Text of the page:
Doug’s All-American Romps Through Historical France And Alexandre Dumas’ Classic Adventure Tales
DIRECTED BY FRED NIBLO (3M) & ALLAN DWAN (IM)
STREET DATE: OCTOBER 17TH, 2023/ COHEN MEDIA GROUP & KINO LORBER
The Cohen Film Collection, in collaboration with Kino Lorber, brings two recent restorations of Douglas Fairbanks‘ The Three Musketeers (1921) and its 1929 sequel The Iron Mask, based on the classic adventure tales by Alexandre Dumas, to home video this October on a double-feature Blu-ray disc.
With scores by Robert Israel on 3M and the late Carl Davis on IM, performed by the Moravian Philharmonic Orchestra and the City of Prague Philharmonic, respectively, both films are included without special features as such, excepting the most advantageous home video presentation of these silent swashbuckler spectacles to date. Utilizing the best source elements available for the first film, scanned and transferred in the highest resolution feasible at silent film-speed, and continuing a twenty-year physical restoration process began by Kevin Brownlow and Patrick Stanbury on Douglas Fairbanks’ own nitrate print of The Iron Mask, digitally restored by CFC, Photoplay Productions, and completed at Roundabout Entertainment, are again musically packaged with equally appropriate although different approaches to the restored source images.
Specifically for these presentations, the Israel score on the first film draws on era-specific Baroque instrumentation utilizing harpsichord, strings, and horns, while the Davis musical-setting for its sequel opens up to Romantic-like arrangements redolent of Beethoven and Brahms, lushly evoking the era of its mid-19th century composition by Dumas. (While another reviewer noted aural oddities in the solo instrumental recordings of another Cohen/KL Fairbanks double-feature release, this reviewer did not hear those problems here, possibly because the open-channel, louder, and fuller orchestra-settings lose little of their sonic complexity when compressed for a digital-track.) In all, the audio-visual journey of 90-100+-year-old films, from theater palaces of yesteryear to pristine viewing in one’s living room, is obviously as adventurous and involved as the swashbuckling careers of four of the French King’s Musketeers, spanning the reigns of Louis XIII and Louis XIV.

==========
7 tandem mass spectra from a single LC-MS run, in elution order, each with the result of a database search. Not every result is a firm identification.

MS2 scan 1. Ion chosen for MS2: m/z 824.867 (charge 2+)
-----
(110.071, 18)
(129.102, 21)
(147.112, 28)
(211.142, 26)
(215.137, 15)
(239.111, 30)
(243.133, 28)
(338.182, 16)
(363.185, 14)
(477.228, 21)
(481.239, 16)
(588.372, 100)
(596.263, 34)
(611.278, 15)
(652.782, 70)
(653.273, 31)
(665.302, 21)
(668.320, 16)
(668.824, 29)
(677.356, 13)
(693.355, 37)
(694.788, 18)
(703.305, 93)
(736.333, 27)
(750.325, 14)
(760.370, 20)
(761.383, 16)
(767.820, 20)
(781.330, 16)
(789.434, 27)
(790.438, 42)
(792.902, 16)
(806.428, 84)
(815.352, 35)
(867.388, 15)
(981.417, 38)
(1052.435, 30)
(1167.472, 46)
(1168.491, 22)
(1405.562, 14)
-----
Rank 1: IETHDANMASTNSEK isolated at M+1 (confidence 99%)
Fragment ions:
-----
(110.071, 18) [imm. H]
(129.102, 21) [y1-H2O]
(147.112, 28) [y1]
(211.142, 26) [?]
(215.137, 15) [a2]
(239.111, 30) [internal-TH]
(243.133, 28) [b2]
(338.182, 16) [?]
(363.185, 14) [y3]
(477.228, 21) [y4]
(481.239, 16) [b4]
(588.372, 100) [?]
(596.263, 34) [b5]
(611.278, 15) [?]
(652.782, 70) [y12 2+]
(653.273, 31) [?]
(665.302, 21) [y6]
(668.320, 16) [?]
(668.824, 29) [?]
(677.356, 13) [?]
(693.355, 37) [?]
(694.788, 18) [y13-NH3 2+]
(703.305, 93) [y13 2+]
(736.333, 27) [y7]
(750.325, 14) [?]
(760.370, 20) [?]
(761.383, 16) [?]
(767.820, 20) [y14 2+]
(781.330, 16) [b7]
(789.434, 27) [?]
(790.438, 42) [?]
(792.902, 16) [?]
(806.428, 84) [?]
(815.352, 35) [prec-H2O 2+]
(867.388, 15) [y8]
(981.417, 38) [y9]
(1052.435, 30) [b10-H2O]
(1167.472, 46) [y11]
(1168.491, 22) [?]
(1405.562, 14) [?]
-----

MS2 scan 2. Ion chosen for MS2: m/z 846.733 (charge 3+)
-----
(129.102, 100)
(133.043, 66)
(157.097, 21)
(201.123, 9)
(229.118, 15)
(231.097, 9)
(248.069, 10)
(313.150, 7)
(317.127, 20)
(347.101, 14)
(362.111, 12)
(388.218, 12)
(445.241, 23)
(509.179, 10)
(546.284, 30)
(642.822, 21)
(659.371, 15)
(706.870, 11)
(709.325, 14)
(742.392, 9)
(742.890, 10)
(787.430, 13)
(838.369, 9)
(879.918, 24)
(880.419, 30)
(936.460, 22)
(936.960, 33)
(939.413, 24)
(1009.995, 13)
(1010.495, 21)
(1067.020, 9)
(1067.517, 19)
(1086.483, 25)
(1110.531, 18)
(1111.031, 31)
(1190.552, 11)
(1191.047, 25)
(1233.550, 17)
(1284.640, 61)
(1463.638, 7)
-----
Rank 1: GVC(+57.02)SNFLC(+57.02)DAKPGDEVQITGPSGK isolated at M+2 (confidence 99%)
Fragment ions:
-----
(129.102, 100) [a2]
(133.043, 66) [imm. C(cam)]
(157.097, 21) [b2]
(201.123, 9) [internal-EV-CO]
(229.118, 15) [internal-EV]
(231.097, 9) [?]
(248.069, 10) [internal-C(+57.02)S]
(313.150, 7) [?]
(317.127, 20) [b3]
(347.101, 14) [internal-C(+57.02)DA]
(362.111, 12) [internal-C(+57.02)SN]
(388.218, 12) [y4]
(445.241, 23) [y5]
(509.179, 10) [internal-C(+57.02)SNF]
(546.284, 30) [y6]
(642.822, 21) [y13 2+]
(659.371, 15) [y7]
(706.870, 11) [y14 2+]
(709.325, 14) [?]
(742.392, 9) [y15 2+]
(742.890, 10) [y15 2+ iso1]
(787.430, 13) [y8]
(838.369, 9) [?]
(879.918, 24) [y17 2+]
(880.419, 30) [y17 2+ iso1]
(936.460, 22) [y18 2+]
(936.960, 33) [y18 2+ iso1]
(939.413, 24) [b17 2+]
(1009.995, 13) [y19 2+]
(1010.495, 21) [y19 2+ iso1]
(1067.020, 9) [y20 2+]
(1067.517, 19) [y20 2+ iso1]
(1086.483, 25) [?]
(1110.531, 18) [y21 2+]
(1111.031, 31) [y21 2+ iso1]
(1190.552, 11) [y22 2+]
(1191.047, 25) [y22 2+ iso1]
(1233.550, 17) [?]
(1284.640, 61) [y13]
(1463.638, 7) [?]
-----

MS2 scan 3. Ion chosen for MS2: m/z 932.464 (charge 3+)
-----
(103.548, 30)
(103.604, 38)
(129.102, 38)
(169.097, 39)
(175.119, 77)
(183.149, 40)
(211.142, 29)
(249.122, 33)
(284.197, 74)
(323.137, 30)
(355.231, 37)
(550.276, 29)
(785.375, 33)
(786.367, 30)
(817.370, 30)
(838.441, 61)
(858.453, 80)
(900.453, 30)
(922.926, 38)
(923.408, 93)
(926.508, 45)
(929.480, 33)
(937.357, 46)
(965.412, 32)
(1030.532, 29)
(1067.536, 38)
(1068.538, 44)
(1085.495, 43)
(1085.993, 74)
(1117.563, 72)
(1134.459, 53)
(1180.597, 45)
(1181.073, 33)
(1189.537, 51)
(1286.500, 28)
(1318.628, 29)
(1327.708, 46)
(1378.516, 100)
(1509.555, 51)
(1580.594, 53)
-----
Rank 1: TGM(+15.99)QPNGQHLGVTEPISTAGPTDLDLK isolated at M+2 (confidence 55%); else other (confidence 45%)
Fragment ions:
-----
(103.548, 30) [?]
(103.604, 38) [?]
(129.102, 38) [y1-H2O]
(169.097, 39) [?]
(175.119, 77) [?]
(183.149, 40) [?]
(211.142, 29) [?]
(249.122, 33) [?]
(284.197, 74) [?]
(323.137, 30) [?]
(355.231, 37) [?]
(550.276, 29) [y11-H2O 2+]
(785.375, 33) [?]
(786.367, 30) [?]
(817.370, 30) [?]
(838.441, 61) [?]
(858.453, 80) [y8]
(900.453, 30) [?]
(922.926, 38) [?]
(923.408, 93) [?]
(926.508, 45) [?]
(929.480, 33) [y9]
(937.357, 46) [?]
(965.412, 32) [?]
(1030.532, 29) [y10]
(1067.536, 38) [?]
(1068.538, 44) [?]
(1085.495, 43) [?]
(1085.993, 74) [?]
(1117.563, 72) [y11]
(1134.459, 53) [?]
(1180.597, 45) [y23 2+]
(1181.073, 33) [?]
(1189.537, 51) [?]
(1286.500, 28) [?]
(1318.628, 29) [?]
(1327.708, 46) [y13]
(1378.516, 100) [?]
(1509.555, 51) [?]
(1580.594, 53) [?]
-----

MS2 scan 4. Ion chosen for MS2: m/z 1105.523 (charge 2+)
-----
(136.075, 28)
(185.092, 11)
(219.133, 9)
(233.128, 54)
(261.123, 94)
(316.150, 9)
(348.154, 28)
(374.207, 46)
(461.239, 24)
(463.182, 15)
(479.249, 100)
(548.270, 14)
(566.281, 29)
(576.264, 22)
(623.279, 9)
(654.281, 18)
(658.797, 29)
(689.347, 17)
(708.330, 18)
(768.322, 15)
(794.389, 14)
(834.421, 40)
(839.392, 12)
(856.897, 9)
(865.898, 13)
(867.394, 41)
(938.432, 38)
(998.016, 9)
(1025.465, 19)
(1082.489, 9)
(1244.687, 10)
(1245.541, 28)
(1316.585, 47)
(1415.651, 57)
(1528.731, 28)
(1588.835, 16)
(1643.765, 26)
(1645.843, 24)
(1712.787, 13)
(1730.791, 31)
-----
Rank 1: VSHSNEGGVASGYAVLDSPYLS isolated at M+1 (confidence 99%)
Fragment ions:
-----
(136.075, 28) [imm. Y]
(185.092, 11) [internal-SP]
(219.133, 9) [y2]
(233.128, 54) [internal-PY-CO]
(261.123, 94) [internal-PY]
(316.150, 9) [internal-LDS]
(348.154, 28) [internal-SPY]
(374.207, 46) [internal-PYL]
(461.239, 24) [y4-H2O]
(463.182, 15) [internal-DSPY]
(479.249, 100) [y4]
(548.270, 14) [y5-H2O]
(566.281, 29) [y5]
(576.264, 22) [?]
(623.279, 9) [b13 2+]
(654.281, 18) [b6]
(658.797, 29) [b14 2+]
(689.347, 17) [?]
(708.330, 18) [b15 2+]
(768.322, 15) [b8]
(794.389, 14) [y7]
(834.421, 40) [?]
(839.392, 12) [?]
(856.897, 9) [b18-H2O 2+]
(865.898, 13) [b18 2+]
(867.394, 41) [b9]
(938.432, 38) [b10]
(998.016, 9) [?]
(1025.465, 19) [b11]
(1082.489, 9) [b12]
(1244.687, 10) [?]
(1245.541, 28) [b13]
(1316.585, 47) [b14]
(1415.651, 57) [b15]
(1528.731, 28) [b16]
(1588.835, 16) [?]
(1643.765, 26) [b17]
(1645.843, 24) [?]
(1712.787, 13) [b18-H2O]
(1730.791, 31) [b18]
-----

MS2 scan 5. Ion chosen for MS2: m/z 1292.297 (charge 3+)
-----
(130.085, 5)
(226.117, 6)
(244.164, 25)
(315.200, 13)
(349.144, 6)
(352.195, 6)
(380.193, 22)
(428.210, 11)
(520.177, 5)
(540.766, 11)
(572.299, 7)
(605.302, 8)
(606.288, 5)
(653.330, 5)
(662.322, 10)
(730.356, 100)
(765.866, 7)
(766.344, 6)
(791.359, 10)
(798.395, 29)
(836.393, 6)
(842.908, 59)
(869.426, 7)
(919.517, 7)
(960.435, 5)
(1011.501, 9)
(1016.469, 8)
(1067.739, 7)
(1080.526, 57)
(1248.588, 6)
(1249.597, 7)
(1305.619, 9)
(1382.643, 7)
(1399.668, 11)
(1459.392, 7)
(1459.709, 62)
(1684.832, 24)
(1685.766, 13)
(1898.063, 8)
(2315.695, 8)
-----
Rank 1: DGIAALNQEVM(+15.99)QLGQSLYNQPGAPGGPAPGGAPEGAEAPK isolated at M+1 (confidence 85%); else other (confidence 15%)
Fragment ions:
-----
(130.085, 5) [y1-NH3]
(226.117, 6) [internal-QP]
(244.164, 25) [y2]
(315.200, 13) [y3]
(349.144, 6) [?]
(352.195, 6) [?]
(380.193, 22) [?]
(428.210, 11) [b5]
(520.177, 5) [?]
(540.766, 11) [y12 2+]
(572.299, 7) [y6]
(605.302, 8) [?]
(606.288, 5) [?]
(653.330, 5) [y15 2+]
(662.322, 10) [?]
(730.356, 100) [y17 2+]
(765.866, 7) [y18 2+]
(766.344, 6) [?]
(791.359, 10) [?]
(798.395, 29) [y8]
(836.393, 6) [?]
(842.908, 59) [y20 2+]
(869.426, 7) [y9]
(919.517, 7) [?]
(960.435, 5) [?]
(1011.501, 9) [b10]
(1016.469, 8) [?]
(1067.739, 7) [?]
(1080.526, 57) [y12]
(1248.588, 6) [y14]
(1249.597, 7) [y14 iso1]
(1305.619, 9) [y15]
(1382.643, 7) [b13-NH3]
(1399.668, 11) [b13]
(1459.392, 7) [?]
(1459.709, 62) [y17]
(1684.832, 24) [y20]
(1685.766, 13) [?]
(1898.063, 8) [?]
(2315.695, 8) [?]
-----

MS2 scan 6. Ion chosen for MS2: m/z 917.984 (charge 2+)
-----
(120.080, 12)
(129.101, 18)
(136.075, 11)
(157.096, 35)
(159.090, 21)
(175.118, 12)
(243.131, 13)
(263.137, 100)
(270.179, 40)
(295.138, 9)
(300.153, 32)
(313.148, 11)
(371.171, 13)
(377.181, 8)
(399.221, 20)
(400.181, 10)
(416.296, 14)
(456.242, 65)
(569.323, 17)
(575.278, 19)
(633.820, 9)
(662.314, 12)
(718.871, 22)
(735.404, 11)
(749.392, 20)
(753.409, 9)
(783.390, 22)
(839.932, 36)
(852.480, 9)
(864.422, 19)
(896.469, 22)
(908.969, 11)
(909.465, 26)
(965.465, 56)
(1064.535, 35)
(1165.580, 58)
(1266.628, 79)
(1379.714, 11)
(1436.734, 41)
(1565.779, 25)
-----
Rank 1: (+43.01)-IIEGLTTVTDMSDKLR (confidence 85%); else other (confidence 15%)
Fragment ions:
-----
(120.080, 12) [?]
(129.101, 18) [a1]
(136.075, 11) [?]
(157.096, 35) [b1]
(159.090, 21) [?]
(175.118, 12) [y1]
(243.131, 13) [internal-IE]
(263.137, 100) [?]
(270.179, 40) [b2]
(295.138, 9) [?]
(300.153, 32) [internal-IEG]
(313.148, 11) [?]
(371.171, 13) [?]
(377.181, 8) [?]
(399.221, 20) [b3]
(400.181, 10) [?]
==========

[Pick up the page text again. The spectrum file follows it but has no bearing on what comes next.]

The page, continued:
Leaving reviewers little to note then that the magnificence of the restored imagery and their musical settings clearly befit the lavish scale of the original productions. They do. But as for a more personal connection to these specific films, drawing readers into a more sustained analysis of their social and cultural importance, one might first note that this reviewer’s paternal grandfather, born in the early 19-teens, was an original fan of Douglas Fairbanks, and saw all of his earliest westerns through his contemporary set stunt-comedies to finally his historical adventure epics first-run. Indeed, such was their impression, which may have had no small influence on his fifty-year career in various aspects of physical education, that this reviewer personally witnessed their sequel, so to speak, when he once saw his then 76-year-old grandfather perform a backflip off a collapsing ladder: landing with a perfect Doug flourish of outstretched arms, crouched knees, and broad grin. (It was like somehow experiencing a Douglas Fairbanks moment in real life.)